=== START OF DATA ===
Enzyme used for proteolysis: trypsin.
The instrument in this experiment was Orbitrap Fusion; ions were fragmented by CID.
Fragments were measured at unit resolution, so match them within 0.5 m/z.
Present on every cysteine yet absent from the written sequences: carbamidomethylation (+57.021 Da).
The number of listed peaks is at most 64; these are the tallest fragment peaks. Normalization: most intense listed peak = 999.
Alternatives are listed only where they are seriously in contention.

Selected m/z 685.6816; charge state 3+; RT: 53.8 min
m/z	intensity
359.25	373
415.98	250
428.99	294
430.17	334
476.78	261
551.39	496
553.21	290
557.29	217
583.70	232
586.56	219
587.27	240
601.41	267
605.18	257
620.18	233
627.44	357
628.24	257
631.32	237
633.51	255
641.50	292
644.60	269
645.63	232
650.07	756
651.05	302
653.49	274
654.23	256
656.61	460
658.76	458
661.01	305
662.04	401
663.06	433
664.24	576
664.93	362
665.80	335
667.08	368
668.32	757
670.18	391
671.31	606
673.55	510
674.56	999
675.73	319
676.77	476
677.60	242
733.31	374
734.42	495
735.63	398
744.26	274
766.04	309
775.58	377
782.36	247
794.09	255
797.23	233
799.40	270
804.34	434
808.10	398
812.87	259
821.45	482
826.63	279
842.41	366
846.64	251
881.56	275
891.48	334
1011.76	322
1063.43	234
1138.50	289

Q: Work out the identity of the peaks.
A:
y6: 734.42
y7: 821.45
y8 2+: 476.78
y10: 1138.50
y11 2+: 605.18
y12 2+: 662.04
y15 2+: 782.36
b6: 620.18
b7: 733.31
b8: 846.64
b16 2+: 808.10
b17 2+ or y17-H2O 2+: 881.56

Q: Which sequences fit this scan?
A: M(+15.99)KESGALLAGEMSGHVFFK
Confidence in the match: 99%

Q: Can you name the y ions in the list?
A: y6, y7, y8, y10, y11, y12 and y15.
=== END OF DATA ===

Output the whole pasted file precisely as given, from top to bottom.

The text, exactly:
Enzyme used for proteolysis: trypsin.
The instrument in this experiment was Orbitrap Fusion; ions were fragmented by CID.
Fragments were measured at unit resolution, so match them within 0.5 m/z.
Present on every cysteine yet absent from the written sequences: carbamidomethylation (+57.021 Da).
The number of listed peaks is at most 64; these are the tallest fragment peaks. Normalization: most intense listed peak = 999.
Alternatives are listed only where they are seriously in contention.

Selected m/z 685.6816; charge state 3+; RT: 53.8 min
m/z	intensity
359.25	373
415.98	250
428.99	294
430.17	334
476.78	261
551.39	496
553.21	290
557.29	217
583.70	232
586.56	219
587.27	240
601.41	267
605.18	257
620.18	233
627.44	357
628.24	257
631.32	237
633.51	255
641.50	292
644.60	269
645.63	232
650.07	756
651.05	302
653.49	274
654.23	256
656.61	460
658.76	458
661.01	305
662.04	401
663.06	433
664.24	576
664.93	362
665.80	335
667.08	368
668.32	757
670.18	391
671.31	606
673.55	510
674.56	999
675.73	319
676.77	476
677.60	242
733.31	374
734.42	495
735.63	398
744.26	274
766.04	309
775.58	377
782.36	247
794.09	255
797.23	233
799.40	270
804.34	434
808.10	398
812.87	259
821.45	482
826.63	279
842.41	366
846.64	251
881.56	275
891.48	334
1011.76	322
1063.43	234
1138.50	289

Q: Work out the identity of the peaks.
A:
y6: 734.42
y7: 821.45
y8 2+: 476.78
y10: 1138.50
y11 2+: 605.18
y12 2+: 662.04
y15 2+: 782.36
b6: 620.18
b7: 733.31
b8: 846.64
b16 2+: 808.10
b17 2+ or y17-H2O 2+: 881.56

Q: Which sequences fit this scan?
A: M(+15.99)KESGALLAGEMSGHVFFK
Confidence in the match: 99%

Q: Can you name the y ions in the list?
A: y6, y7, y8, y10, y11, y12 and y15.